Remembering Cardinal George Pell: Personal Reflections Part 2

COMMENTARY: Collaborating with the cardinal at World Youth Day in Sydney was a high point of our relationship, but equally significant was his inspiring witness of courage — and encouragement to others — in the face of grave setbacks.

Cardinal George Pell, Catholic Archbishop of Sydney kisses the altar during the final Mass at Southern Cross Precinct during World Youth Day Sydney 2008 on July 20, 2008 in Sydney, Australia.
Cardinal George Pell, Catholic Archbishop of Sydney kisses the altar during the final Mass at Southern Cross Precinct during World Youth Day Sydney 2008 on July 20, 2008 in Sydney, Australia. (photo: World Youth Day / Getty)

In my personal memories of the late Cardinal George Pell, the events surrounding World Youth Day — both in Toronto and Sydney — were a high point, both in terms of time spent together and intensity of collaboration.

In July 2007, he invited me to spend several weeks at Cathedral House in Sydney to work on preparations for WYD the following year. I then returned for several weeks during WYD itself in 2008 — though having to vacate Cathedral House when the papal party itself arrived!

We often began with Mass together in the house chapel, and in addition to meals together and specific projects, he would invite me to accompany him here and there so that I could learn about this or that. He arranged for me to meet important figures advancing the proposal, as he would call it, that “the Christian package works!" It was a most generous inclusion of a young priest in his life, a lens through which to see the challenges of preaching the gospel today. And it was immense fun. Cardinal Pell thought preaching the gospel should be.


World Youth Day Toronto

Cardinal Pell was an enthusiastic advocate for WYD, leading long-distance Australian pilgrimages to several of them. Immediately after WYD 2002 in Toronto, he insisted that I join the Australian delegation for a few days of retreat and relaxation at a summer camp north of the city. He invited the pilgrims to share their experiences, encouraged them to return to Australia with renewed vigor — and joined in their sports and games.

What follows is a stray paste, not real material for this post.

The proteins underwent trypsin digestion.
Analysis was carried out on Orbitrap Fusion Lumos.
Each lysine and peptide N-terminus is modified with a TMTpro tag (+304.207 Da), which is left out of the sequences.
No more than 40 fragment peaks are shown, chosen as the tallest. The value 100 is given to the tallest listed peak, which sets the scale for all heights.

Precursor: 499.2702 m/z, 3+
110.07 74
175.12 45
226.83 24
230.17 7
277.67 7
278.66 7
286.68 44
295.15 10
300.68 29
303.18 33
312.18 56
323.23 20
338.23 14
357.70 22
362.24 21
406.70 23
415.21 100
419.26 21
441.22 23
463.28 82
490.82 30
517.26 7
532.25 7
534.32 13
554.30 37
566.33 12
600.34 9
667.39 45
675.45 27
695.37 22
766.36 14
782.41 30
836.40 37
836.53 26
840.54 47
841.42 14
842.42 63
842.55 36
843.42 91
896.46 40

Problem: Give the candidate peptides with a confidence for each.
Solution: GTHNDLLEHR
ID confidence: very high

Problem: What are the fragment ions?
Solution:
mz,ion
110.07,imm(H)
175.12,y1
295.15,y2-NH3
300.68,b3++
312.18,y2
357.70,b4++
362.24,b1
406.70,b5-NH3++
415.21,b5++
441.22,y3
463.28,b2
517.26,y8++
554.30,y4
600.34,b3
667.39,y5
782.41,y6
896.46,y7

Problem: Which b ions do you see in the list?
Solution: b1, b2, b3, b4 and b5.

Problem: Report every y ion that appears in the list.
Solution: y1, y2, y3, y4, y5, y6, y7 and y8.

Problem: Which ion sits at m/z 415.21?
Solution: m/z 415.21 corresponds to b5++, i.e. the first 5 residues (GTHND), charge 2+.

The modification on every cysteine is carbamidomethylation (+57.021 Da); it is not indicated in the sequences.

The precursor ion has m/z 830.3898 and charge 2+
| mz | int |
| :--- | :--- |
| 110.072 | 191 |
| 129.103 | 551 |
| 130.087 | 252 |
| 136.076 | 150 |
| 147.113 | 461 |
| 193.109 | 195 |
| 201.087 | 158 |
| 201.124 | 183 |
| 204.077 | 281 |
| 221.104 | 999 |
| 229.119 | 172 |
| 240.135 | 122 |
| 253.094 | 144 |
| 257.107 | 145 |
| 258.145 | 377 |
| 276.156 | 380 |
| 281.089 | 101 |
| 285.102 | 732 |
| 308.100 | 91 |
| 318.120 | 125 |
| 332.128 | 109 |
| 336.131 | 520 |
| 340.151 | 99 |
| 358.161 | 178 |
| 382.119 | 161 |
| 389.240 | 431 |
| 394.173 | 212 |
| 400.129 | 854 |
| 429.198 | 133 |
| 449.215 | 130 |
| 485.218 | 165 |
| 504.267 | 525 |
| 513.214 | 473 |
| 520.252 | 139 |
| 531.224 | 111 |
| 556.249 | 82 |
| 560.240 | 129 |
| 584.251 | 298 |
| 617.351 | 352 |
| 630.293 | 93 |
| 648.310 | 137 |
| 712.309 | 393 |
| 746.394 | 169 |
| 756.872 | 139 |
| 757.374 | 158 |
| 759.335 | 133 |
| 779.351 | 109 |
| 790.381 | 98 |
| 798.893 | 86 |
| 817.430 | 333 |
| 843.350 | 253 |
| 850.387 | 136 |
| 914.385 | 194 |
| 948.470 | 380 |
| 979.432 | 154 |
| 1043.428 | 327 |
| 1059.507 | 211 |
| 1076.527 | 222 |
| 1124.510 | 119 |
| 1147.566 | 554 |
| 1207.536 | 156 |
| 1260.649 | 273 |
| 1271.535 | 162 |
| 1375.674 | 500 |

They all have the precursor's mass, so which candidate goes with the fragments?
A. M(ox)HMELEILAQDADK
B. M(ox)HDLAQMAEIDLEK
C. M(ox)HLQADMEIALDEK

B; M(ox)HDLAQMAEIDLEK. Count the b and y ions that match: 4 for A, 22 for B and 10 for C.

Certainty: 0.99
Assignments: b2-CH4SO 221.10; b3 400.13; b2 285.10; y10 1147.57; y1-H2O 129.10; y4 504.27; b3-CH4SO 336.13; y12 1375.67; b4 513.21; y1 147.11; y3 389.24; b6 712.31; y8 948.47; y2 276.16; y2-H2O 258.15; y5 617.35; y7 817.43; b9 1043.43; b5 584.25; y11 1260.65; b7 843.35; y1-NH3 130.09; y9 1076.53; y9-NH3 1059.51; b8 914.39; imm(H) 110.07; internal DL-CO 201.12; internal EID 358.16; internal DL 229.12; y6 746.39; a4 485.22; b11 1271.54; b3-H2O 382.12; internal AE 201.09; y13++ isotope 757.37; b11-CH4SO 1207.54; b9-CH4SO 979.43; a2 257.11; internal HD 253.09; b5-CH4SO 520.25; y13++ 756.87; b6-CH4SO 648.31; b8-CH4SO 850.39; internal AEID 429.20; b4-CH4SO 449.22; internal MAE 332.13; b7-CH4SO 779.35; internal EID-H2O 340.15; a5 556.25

I recall two moments in particular. He teased his successor in Melbourne, Archbishop Denis Hart, about “preaching heresy” for a homily in which he mistakenly said that Jesus was the “perfect human person” rather than that Jesus is a divine person with a perfect human nature. Cardinal Pell did not only correct his juniors, but his brother bishops, too.

Archbishop Hart took the good-natured correction in the spirit it was intended, but there was some discomfort. He knew that he was Cardinal Pell’s significant inferior in both intelligence and learning — and that everyone else knew it, too. Some of Cardinal Pell’s brethren in the episcopate chafed when the comparison was made manifest.

The other memorable moment was when Cardinal Pell announced to us over Canadian beer that, having seen the magnificent live Stations of the Cross on University Avenue in Toronto, he was determined to do it even better in Sydney. He had only been archbishop there for a year, but he was resolved to bring WYD to Sydney as the catalyst for his vision of an Australian Catholicism that was orthodox, confident, spirited and attractive.